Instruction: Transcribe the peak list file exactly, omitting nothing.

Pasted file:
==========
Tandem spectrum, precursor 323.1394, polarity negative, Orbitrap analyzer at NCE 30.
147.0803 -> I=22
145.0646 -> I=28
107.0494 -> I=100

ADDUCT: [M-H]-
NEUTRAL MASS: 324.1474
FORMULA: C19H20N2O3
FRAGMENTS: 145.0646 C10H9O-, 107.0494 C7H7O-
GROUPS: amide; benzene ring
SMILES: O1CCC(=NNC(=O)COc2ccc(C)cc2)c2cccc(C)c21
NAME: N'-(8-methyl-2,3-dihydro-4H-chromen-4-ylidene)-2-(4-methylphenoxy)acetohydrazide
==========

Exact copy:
Tandem spectrum, precursor 323.1394, polarity negative, Orbitrap analyzer at NCE 30.
147.0803 -> I=22
145.0646 -> I=28
107.0494 -> I=100

ADDUCT: [M-H]-
NEUTRAL MASS: 324.1474
FORMULA: C19H20N2O3
FRAGMENTS: 145.0646 C10H9O-, 107.0494 C7H7O-
GROUPS: amide; benzene ring
SMILES: O1CCC(=NNC(=O)COc2ccc(C)cc2)c2cccc(C)c21
NAME: N'-(8-methyl-2,3-dihydro-4H-chromen-4-ylidene)-2-(4-methylphenoxy)acetohydrazide